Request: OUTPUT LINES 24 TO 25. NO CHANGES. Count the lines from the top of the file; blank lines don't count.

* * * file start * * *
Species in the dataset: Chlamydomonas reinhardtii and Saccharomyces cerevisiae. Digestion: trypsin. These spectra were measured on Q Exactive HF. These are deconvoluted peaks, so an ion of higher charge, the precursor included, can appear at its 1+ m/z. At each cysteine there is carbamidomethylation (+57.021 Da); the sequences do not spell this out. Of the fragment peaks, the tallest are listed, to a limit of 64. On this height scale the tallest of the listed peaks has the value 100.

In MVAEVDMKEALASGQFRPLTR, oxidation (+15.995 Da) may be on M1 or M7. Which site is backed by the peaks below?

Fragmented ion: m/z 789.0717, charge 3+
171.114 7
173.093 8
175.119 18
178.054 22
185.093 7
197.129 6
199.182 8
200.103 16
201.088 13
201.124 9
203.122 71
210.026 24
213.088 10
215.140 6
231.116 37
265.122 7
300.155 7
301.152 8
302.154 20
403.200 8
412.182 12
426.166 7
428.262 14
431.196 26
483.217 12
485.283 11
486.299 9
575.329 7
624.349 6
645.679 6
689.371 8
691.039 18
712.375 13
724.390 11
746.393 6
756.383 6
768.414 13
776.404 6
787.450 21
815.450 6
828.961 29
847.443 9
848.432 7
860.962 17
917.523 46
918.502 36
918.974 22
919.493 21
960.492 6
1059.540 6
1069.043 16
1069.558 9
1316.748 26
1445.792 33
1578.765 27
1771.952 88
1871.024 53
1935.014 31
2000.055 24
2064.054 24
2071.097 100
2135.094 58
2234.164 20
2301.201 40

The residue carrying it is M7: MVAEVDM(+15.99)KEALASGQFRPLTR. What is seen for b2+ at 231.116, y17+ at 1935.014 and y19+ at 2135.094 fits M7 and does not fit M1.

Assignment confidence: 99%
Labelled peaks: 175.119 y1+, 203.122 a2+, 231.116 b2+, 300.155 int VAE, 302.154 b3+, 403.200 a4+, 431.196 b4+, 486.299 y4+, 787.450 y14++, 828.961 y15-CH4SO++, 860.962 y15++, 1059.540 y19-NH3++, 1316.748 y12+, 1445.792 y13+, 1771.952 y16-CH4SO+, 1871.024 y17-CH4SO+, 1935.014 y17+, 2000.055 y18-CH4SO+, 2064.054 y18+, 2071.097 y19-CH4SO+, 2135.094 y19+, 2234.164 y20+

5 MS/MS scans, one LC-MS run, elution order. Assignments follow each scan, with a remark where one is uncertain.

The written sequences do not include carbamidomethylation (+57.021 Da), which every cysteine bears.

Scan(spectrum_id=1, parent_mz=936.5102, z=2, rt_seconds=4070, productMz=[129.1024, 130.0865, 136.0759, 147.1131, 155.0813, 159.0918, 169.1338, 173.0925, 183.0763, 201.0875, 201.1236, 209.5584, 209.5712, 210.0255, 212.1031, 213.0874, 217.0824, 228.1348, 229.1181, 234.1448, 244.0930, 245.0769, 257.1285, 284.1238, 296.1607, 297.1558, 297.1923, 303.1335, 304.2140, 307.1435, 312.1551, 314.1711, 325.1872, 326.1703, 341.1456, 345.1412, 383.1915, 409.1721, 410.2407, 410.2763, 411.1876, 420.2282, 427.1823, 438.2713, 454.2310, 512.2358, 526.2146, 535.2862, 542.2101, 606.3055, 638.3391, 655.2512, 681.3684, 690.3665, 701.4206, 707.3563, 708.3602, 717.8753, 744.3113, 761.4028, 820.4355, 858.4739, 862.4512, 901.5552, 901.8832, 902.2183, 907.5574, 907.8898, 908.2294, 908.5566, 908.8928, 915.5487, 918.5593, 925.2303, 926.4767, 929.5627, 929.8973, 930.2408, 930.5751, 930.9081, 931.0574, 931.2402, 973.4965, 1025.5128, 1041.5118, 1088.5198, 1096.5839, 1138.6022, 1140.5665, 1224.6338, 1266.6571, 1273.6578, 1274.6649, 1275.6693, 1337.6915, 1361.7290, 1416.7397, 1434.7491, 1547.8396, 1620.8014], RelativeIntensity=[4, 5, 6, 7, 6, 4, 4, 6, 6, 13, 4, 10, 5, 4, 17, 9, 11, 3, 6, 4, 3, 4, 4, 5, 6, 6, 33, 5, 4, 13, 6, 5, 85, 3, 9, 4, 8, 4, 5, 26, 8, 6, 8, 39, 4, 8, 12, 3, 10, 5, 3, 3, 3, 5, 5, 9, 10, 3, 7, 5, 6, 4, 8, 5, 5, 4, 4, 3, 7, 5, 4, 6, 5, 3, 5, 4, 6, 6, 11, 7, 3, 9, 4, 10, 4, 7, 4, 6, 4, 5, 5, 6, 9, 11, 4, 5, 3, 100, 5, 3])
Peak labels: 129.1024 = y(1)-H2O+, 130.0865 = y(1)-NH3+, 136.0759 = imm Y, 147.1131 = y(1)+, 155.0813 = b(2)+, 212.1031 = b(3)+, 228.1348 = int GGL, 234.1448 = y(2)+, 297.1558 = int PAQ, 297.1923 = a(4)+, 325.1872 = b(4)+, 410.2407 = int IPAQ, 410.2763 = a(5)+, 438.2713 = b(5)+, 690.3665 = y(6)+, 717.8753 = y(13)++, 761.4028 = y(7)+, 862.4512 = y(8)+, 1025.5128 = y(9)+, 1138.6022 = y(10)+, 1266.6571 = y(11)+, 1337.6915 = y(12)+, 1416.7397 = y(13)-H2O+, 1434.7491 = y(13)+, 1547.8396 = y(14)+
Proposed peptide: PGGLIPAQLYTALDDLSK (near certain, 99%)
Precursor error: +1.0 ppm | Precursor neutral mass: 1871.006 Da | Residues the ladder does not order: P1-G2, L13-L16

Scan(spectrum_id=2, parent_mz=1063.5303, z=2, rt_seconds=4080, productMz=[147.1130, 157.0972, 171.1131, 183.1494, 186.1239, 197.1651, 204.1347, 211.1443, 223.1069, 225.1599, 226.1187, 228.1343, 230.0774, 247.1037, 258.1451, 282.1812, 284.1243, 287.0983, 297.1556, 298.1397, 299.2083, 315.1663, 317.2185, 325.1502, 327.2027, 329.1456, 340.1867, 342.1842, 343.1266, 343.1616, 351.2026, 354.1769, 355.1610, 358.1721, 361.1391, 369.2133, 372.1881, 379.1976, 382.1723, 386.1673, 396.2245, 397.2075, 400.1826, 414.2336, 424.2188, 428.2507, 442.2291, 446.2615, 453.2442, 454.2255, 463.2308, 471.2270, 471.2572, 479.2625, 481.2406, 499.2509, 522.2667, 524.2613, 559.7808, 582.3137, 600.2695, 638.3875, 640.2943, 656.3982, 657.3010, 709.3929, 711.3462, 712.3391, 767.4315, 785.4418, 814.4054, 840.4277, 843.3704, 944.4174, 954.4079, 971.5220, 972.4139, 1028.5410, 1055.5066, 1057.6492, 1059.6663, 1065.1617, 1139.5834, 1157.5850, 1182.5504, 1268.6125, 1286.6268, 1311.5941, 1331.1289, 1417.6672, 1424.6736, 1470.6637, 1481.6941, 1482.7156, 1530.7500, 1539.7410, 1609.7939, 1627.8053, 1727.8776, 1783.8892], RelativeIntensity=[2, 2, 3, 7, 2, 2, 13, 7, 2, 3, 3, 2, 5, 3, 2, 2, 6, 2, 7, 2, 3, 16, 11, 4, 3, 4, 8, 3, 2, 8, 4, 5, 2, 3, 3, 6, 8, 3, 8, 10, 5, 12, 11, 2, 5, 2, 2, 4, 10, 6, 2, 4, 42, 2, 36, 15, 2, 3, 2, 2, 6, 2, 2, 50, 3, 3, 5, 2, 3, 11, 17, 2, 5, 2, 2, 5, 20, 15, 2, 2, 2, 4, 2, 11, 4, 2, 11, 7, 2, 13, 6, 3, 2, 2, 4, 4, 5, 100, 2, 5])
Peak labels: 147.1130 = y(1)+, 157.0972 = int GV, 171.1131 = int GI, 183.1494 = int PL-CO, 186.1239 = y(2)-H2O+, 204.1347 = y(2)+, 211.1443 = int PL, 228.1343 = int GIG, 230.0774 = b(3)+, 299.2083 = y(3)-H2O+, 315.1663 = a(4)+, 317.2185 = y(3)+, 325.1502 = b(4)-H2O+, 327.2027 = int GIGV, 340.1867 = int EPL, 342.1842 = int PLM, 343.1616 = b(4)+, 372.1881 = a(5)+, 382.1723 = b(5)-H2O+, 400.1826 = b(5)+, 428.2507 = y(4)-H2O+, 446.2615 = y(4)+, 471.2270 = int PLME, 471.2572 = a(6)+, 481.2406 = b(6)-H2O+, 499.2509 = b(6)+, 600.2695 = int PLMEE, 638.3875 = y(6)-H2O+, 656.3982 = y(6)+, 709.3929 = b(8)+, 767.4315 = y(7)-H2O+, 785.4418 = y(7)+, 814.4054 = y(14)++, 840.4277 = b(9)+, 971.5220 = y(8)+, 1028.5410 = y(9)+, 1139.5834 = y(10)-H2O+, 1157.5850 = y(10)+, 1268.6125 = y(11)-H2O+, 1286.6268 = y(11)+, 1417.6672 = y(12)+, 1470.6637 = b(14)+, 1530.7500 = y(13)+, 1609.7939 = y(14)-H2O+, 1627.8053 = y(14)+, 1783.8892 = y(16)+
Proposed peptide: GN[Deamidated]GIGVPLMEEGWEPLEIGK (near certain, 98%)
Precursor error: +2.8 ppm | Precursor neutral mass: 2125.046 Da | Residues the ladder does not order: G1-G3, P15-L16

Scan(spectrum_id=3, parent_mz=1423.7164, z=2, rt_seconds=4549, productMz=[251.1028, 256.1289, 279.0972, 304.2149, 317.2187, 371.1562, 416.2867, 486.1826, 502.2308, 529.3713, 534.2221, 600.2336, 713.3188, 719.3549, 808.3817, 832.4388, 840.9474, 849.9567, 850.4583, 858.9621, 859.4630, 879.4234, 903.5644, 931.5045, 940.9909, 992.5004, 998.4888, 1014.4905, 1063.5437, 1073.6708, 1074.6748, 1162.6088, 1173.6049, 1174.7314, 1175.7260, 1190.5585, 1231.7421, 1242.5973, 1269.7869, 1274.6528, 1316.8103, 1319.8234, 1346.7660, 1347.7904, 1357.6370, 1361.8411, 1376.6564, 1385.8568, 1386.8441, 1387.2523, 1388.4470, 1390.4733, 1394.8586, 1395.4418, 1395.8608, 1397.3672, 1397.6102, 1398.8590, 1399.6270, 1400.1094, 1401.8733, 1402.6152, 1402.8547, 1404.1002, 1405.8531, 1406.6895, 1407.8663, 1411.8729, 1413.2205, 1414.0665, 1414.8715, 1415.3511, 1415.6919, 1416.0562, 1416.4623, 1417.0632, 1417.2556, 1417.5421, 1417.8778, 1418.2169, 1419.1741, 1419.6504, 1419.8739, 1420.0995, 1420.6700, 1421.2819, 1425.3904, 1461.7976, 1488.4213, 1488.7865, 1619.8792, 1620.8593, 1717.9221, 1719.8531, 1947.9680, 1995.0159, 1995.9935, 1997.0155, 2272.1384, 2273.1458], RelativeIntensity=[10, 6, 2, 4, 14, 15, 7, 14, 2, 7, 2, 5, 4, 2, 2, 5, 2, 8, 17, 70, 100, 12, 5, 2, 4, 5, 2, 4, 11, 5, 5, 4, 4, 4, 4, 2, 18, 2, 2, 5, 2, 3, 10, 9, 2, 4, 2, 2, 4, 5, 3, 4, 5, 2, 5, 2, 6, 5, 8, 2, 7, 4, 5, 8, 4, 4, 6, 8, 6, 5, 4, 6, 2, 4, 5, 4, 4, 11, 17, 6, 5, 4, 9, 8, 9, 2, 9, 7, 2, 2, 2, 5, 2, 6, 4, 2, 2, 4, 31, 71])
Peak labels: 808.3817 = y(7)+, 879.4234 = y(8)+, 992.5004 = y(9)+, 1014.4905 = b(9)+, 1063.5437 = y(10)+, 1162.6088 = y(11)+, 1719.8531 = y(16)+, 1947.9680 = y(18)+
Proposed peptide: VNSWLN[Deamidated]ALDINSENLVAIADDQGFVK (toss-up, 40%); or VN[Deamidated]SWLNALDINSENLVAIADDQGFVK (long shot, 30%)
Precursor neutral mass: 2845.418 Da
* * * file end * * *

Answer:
412.182 12
426.166 7